Symphony Silicon Valley $4,108,118 $143,585 NA NA
Toledo Symphony $5,547,373 $111,731 $123,600 NA
Tucson Symphony $4,407,192 $92,506 $135,752 NA
Utah Symphony $20,335,607 $259,909 $469,644 $185,622
Virginia Symphony $6,683,835 NA $156,000 NA
West Virginia Symphony $2,943,782 NA $175,852 NA

* Due to the nature of operating as an entity within a larger 501(c)3, Total Expenditure figures for National Symphony and Atlanta Symphony are not included.

Did you know? Direct links to most of the orchestra’s financial disclosure documents at guidestar.org are available in the Orchestra Financial Reports.

16 Year Trends

Although the Orchestra Compensation Reports have been around since 2005 (which covered the 2003/04 season) my 990 archive extends back through the 1999/00 season. Consequently, this overview article is an excellent vehicle for reaching back into those archives usually reserved for consulting work and extracting information to share.

To that end, I’m happy to say that this year’s installment will include a new dynamic charting tool that will make it easier to not only provide charts and graphs for changes in average compensation per stakeholder, but overlay them into a single chart. All of this makes it much easier to visualize the bigger picture (as an aside, keep your eyes out for some exciting news in August on this item).

16 year executive average

Average Executive Compensation From 1999/00 Season Through 2014/15 Season

16 year music director average

Average Music Director Compensation From 1999/00 Season Through 2014/15 Season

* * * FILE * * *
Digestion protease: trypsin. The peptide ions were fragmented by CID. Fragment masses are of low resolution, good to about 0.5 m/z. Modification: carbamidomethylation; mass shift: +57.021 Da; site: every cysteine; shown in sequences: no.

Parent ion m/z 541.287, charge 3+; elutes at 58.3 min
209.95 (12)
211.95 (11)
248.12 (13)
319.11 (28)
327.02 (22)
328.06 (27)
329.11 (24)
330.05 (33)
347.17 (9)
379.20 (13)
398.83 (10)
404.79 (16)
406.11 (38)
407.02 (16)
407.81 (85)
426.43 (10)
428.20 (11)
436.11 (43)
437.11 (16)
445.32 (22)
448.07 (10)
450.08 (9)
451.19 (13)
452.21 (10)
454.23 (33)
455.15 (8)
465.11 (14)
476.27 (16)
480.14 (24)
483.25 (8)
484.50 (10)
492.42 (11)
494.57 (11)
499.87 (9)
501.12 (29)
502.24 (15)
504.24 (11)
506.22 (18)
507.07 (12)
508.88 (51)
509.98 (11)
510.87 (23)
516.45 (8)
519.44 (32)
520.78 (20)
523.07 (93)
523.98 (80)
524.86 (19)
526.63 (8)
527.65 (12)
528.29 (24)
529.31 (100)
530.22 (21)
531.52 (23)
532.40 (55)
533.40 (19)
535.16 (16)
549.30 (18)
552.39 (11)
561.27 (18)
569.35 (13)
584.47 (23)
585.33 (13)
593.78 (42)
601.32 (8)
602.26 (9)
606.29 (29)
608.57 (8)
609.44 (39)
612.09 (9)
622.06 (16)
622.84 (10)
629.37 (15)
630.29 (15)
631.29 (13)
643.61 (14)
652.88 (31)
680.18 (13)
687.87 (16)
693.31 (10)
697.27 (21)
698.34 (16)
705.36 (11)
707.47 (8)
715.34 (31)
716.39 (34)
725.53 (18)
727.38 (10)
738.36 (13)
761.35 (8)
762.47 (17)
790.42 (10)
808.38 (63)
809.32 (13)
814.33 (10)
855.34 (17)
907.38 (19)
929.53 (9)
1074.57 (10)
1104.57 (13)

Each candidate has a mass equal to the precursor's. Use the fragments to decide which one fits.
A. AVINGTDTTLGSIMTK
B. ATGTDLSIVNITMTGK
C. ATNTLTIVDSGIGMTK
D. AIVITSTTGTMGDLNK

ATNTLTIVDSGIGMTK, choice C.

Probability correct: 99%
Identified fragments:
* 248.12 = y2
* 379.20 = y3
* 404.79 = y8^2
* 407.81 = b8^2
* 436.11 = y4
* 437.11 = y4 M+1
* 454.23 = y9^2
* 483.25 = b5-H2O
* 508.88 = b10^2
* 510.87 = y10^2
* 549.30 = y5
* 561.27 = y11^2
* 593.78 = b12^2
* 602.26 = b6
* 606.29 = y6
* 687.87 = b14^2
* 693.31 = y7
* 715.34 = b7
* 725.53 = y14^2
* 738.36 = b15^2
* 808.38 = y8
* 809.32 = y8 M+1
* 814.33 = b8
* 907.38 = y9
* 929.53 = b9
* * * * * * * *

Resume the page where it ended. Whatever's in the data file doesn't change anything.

16 year concertmaster average

Average Concertmaster Compensation From 1999/00 Season Through 2014/15 Season

The Deliberation Continues

When the compensation reports were launched back in 2005, there was a great deal of reader discussion about the value of each stakeholder group along with questions about why they didn’t share comparatively equal gains and losses from one season to the next. In the wake of the economic downturn, those discussions began to wane but a few key areas have once again sparked that core discussion.

For example, the supposedly shared sacrifice of Philadelphia Orchestra’s CEO during their bankruptcy was quickly followed by a complete restoration and a host of bonuses and perks (details). Last year’s discovery of a $3,321,541 signing bonus for Dallas Symphony Orchestra’s music director during the 2013/14 season was tempered by the organization’s spokespersons by framing it as a one-time anomaly. Nonetheless, the following season produced 48.5 percent increase over 2012/13 compensation.

It will be fascinating to see whether or not there are any changes in how boards initially set and evaluate compensation for executive and music director stakeholders. Based on the patterns from the past few available seasons, there doesn’t appear to be much inclination to control those expenditures. For music directors in particular, the rate of increase in average compensation actually increased over the previous decade after a single year drop in the 2008/09 season.

Since its inception in 2005, the purpose of the Orchestra Compensation Reports is to help reinforce the value of transparency and inspire patrons to create a stronger connection with their local orchestra and how it functions.

To that end, it has been wonderful watching discussions across social media and other media outlets unfold. Yes, there’s always going to be an element of salaciousness but that quickly melts away into more meaningful discussions surrounding the systems used to determine whether the field is rewarding effort or achievement.

11 months ago |